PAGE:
The Gulf Stream (GS) region has intense mesoscale variability that can affect the supply of nutrients to the euphotic zone (Zeu). In this study, a recently developed high-resolution coupled physical-biological model is used to conduct a 25-year simulation in the Northwest Atlantic. The Reynolds decomposition method is applied to quantify the nitrate budget and shows that the mesoscale variability is important to the vertical nitrate supply over the GS region. The decomposition, however, cannot isolate eddy effects from those arising from other mesoscale phenomena. This limitation is addressed by analyzing a large sample of eddies detected and tracked from the 25-year simulation. The eddy composite structures indicate that positive nitrate anomalies within Zeu exist in both cyclonic eddies (CEs) and anticyclonic eddies (ACEs) over the GS region, and are even more pronounced in the ACEs. Our analysis further indicates that positive nitrate anomalies mostly originate from enhanced vertical advective flux rather than vertical turbulent diffusion. The eddy-wind interaction-induced Ekman pumping is very likely the mechanism driving the enhanced vertical motions and vertical nitrate transport within ACEs. This study suggests that the ACEs in GS region may play an important role in modulating the oceanic biogeochemical properties by fueling local biomass production through the persistent supply of nitrate.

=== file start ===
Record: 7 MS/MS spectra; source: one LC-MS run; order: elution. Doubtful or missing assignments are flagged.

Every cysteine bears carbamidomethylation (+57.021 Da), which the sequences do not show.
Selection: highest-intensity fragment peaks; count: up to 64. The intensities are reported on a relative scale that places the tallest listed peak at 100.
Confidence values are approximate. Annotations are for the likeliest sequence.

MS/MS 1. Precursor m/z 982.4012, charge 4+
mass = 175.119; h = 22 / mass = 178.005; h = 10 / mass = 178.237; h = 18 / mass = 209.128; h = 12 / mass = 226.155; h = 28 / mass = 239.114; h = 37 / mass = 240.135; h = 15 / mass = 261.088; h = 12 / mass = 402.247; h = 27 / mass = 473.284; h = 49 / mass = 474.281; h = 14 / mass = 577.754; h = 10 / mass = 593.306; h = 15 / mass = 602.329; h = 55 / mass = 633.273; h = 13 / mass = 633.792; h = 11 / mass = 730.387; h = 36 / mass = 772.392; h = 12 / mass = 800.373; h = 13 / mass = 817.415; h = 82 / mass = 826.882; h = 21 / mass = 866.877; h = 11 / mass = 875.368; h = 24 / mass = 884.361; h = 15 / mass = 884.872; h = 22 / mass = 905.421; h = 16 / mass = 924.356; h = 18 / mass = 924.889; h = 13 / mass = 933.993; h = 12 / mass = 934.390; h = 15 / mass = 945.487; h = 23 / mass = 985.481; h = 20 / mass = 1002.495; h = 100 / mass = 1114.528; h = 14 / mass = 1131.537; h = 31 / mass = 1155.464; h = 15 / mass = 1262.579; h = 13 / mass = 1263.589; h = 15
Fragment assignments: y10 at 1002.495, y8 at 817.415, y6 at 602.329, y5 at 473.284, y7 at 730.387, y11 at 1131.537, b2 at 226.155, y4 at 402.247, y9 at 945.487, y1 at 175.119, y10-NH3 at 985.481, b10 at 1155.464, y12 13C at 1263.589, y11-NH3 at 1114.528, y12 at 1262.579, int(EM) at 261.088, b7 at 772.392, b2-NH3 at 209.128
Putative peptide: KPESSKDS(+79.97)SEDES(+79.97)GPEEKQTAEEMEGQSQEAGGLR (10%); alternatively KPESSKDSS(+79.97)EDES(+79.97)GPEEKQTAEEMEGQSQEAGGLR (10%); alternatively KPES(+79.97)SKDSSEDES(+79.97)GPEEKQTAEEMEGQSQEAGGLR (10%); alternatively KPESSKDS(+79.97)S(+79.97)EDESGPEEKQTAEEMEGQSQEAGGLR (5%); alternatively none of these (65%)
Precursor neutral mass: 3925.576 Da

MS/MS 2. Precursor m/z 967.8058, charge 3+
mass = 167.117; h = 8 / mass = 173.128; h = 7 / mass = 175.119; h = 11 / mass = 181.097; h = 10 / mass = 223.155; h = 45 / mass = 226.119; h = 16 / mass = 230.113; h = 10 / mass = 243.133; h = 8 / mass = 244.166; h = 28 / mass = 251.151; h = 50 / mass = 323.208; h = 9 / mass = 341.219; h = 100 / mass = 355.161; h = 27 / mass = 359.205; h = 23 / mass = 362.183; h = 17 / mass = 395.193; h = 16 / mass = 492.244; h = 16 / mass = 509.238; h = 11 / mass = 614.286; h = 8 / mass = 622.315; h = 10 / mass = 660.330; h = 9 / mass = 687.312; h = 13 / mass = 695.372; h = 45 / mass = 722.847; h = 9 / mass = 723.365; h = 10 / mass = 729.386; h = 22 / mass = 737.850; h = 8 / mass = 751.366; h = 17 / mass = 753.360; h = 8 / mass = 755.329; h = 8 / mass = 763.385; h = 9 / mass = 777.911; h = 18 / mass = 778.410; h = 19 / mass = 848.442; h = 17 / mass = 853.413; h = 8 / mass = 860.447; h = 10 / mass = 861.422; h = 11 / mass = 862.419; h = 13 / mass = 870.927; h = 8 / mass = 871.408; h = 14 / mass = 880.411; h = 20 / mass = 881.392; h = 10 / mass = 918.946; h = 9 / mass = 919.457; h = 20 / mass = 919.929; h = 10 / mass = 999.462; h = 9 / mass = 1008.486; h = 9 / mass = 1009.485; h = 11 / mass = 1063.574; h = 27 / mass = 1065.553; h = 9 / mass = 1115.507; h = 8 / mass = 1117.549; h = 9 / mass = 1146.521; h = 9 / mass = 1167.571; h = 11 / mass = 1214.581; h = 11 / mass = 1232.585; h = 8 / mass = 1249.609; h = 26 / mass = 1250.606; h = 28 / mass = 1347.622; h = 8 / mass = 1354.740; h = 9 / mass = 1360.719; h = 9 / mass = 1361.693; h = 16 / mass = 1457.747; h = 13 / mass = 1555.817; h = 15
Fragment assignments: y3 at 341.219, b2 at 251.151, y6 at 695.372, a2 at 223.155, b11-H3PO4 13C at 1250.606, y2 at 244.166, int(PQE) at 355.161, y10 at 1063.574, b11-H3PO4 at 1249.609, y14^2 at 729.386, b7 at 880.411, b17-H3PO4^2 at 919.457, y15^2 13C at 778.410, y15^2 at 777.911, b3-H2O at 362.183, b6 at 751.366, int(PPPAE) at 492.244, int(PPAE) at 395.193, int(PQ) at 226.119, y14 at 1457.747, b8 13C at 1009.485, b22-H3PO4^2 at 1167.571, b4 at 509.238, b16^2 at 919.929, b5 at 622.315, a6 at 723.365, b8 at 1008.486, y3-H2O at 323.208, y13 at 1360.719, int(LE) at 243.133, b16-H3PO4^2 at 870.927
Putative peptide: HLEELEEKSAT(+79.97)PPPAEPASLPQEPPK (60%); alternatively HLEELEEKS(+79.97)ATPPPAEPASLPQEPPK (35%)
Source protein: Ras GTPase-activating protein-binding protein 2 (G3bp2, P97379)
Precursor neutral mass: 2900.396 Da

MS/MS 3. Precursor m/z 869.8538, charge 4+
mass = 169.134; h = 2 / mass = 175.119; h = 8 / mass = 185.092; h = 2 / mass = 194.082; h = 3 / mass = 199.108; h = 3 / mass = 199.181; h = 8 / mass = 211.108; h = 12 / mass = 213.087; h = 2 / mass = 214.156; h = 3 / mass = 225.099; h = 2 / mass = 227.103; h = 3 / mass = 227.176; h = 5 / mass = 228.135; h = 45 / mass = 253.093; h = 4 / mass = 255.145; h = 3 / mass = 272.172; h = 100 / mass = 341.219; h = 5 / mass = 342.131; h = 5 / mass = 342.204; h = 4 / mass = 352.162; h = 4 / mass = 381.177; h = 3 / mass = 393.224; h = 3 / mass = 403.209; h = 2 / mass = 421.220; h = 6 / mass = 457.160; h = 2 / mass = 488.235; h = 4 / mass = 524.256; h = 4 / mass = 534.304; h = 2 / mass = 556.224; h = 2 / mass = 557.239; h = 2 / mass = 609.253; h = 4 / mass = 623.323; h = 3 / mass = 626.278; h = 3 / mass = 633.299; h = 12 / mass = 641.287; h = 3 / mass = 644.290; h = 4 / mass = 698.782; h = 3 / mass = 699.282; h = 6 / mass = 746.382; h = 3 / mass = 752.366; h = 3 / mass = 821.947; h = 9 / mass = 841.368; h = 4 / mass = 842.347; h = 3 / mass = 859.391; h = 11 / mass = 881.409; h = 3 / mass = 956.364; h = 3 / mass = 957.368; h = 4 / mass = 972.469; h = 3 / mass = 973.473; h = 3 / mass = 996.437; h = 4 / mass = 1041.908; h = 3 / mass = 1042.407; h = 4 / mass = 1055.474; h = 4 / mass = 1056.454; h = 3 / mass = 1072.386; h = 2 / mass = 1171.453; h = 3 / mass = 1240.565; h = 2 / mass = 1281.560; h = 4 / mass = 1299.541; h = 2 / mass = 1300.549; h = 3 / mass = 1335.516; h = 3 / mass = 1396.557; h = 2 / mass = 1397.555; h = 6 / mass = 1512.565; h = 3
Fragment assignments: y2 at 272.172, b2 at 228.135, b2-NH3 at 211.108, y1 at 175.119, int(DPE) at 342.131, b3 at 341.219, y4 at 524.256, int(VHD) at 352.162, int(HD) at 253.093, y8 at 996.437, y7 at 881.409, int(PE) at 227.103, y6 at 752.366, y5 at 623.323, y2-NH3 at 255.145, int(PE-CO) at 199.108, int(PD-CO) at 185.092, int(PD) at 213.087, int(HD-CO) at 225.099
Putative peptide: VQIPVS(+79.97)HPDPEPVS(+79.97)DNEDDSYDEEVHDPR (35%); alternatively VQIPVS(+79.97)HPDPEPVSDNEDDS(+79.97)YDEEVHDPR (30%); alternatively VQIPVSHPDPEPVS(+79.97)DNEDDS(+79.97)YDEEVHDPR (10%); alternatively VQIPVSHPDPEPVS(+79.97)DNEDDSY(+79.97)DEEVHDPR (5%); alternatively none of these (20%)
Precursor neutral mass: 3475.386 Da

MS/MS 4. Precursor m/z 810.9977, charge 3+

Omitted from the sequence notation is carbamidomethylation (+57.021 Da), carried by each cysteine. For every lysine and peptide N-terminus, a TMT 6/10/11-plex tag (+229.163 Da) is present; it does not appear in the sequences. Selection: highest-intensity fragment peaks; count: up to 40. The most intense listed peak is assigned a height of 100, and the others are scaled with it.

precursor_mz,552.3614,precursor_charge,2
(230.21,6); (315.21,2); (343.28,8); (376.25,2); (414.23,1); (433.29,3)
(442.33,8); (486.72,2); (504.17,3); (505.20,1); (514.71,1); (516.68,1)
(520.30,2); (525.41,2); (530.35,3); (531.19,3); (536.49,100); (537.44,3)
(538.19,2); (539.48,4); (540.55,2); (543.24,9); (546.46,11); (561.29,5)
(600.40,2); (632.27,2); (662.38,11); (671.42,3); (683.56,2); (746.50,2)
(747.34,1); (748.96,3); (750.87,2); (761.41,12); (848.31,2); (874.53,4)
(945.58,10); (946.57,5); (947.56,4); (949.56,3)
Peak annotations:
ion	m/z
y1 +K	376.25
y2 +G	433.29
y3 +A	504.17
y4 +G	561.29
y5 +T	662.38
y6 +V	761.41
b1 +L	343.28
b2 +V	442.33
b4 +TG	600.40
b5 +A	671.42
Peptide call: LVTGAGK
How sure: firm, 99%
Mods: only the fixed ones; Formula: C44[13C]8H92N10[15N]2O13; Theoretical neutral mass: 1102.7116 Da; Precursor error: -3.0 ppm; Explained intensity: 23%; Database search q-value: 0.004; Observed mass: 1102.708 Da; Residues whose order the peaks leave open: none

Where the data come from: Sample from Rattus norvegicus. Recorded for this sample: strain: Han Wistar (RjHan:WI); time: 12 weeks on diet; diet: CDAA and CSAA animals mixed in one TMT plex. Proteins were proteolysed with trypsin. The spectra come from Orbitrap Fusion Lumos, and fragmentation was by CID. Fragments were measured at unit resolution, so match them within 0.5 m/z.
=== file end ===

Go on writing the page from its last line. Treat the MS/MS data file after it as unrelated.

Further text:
Preparing ocean governance for species on the move

Project: Climate velocity over the 21st century and its implications for fisheries management in the Northeast U.S.
Year: 2018

Author(s): Pinsky, M.L., Reygondeau, G., Caddell, R., Palacios-Abrantes, J., Spijkers, J. & Cheung, W.W.L.


Project PI: Pinsky
DOI: http://doi.org/10.1126/science.aat2360

The ocean is a critical source of nutrition for billions of people, with potential to yield further food, profits, and employment in the future (1). But fisheries face a serious new challenge as climate change drives the ocean to conditions not experienced historically. Local, national, regional, and international fisheries are substantially underprepared for geographic shifts in marine animals driven by climate change over the coming decades. Fish and other animals have already shifted into new territory at a rate averaging 70 km per decade (2), and these shifts are expected to continue or accelerate (3). We show here that many species will likely shift across national and other political boundaries in the coming decades, creating the potential for conflict over newly shared resources.

Projecting shifts in thermal habitat for 686 species on the North American continental shelf